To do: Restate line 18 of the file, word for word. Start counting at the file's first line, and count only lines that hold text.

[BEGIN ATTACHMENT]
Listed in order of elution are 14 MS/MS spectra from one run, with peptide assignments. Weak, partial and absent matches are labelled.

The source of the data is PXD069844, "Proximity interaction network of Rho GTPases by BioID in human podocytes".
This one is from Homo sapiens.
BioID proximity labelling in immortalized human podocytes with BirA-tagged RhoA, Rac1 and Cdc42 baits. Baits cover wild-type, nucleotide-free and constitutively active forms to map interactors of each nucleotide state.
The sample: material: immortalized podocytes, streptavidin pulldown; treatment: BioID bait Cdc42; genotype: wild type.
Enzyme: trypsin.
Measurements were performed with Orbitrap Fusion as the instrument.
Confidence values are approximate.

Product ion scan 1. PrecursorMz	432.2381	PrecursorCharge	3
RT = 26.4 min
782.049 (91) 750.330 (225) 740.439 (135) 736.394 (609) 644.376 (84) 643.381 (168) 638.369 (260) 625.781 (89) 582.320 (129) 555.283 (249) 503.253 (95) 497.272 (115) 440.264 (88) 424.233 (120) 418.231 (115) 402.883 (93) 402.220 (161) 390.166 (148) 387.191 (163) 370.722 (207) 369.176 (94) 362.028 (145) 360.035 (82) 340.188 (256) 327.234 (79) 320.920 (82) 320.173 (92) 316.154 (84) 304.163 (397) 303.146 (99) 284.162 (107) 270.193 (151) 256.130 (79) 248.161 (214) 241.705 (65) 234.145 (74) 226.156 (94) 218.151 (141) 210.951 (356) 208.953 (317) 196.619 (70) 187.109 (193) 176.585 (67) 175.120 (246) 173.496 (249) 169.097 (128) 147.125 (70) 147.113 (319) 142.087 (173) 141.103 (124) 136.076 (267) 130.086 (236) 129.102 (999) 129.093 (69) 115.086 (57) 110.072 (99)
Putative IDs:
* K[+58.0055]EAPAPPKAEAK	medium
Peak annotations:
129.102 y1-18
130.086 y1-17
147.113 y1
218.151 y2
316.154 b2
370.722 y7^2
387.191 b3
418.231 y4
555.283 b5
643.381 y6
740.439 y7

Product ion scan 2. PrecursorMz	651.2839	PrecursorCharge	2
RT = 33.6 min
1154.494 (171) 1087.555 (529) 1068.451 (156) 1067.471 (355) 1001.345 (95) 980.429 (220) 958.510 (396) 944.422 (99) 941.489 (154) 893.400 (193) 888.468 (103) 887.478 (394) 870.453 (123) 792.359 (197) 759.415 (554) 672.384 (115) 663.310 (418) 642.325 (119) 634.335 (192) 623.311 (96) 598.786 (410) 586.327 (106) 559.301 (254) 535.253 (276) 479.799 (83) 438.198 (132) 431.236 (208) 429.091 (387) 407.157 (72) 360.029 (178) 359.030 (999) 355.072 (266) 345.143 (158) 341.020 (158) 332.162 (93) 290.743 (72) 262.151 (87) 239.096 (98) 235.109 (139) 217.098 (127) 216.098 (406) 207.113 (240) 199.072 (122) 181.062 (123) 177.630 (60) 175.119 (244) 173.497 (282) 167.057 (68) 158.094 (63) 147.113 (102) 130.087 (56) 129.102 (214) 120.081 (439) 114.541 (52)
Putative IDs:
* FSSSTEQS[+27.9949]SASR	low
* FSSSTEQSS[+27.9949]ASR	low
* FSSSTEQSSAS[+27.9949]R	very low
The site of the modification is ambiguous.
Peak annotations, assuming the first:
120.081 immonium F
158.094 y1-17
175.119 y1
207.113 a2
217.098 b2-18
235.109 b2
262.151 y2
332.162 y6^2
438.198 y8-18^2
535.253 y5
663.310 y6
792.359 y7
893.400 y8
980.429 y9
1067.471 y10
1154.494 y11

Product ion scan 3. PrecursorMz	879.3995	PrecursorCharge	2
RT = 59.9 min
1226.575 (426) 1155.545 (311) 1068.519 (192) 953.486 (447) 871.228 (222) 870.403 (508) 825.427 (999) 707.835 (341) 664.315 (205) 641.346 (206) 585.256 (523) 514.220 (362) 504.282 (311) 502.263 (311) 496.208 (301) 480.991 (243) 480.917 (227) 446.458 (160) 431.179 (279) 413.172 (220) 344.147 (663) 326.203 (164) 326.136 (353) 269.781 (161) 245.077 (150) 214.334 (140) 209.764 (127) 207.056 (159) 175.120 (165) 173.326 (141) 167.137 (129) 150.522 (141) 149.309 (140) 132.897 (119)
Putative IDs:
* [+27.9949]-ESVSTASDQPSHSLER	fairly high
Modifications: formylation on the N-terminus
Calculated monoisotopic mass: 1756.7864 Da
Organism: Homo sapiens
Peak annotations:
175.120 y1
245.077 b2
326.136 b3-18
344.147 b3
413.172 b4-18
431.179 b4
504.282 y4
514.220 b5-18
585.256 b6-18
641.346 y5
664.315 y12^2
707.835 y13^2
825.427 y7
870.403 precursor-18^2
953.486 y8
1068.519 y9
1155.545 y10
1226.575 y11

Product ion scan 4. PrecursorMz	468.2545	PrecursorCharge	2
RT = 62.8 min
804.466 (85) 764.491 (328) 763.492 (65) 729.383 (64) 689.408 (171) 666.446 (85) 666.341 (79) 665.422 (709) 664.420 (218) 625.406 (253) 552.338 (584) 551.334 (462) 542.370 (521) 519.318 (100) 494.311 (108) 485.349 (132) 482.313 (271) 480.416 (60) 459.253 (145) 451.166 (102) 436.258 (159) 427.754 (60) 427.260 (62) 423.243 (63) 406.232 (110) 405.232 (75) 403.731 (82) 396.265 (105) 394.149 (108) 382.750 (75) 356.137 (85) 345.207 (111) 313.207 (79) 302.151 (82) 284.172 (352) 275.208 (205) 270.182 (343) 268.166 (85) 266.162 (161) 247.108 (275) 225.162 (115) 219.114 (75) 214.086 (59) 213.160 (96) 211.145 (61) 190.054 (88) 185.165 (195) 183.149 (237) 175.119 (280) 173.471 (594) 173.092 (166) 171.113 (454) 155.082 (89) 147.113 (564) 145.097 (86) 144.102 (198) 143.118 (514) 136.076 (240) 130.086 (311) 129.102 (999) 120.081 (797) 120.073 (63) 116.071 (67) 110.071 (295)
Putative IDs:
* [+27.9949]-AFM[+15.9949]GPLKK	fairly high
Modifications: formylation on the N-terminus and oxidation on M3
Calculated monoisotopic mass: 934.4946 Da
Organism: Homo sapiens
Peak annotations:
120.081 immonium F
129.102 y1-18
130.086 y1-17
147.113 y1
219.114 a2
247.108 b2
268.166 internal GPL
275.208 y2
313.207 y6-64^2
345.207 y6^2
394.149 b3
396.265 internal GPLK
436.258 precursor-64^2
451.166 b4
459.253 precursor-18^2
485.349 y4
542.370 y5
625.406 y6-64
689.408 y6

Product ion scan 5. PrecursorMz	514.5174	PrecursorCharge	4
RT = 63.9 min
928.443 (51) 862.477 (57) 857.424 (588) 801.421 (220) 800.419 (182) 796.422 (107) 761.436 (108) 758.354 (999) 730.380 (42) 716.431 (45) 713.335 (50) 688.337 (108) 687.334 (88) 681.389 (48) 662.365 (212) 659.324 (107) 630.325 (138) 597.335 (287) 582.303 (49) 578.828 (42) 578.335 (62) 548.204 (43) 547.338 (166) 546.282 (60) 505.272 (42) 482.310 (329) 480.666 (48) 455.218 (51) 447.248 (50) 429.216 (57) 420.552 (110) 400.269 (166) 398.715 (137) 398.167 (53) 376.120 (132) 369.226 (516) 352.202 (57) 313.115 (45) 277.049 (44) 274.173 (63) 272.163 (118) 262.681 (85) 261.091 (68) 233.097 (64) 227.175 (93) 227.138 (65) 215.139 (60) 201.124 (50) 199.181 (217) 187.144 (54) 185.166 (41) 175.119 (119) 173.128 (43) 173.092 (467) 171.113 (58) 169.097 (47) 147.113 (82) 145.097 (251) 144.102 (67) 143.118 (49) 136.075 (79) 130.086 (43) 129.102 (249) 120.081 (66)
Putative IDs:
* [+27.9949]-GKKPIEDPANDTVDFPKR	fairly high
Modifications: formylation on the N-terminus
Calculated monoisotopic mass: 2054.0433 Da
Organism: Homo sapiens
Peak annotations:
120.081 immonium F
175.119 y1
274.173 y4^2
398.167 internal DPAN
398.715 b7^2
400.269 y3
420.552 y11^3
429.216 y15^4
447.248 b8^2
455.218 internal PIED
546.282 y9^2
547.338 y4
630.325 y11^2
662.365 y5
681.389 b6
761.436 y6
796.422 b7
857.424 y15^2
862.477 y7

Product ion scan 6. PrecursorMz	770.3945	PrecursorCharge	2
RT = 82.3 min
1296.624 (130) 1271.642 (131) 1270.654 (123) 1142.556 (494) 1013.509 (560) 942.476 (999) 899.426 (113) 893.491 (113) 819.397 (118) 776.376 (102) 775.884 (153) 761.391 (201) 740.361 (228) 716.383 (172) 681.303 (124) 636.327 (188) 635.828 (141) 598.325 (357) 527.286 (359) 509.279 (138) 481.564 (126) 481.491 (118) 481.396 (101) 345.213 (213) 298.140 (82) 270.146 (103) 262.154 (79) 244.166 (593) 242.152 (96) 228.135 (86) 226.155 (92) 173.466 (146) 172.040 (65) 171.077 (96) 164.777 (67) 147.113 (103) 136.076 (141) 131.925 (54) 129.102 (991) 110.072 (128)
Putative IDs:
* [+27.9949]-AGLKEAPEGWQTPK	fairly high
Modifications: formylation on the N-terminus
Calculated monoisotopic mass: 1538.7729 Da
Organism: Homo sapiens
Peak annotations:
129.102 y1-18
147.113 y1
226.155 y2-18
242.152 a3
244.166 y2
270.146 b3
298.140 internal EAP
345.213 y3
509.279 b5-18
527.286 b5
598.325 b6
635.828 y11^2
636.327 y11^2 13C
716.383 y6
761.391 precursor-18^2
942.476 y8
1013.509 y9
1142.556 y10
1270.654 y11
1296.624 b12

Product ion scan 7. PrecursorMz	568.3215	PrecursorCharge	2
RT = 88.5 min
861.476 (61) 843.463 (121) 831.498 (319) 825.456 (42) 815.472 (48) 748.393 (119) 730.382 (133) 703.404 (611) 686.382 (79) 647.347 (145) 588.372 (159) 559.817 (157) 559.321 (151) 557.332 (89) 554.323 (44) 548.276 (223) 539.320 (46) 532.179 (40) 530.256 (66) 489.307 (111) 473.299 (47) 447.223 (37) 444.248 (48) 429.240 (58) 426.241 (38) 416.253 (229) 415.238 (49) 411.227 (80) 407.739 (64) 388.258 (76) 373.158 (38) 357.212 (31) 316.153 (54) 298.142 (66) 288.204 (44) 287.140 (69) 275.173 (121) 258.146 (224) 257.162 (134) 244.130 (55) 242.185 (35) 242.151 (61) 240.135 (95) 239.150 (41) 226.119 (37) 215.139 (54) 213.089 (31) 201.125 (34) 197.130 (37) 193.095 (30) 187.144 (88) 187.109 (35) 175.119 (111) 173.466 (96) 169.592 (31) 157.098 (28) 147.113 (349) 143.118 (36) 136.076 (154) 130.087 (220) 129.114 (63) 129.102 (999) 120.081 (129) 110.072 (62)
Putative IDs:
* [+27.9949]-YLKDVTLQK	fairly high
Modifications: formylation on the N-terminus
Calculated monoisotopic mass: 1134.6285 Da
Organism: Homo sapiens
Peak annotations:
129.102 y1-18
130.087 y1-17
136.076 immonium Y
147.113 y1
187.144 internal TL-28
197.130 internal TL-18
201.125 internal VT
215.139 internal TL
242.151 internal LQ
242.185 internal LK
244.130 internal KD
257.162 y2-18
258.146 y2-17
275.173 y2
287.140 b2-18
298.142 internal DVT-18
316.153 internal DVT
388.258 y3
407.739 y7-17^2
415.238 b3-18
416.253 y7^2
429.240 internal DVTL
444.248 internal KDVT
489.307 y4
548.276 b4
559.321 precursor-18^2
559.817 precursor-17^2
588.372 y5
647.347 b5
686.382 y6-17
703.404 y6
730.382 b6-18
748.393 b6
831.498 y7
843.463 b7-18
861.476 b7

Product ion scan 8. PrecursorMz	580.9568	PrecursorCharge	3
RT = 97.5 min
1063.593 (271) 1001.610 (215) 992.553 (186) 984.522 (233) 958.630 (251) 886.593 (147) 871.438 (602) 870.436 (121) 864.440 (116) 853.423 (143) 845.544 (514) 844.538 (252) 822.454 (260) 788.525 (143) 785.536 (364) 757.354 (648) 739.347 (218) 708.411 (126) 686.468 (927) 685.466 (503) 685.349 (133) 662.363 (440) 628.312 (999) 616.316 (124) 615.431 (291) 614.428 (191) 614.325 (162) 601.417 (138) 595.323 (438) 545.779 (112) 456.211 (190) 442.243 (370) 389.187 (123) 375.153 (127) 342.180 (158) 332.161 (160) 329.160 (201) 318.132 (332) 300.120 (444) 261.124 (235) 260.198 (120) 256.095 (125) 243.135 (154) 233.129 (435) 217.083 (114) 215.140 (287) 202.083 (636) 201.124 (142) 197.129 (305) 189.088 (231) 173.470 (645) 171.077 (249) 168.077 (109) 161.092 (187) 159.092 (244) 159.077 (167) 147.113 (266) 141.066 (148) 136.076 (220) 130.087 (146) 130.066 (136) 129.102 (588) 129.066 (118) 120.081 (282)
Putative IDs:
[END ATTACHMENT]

218.151 y2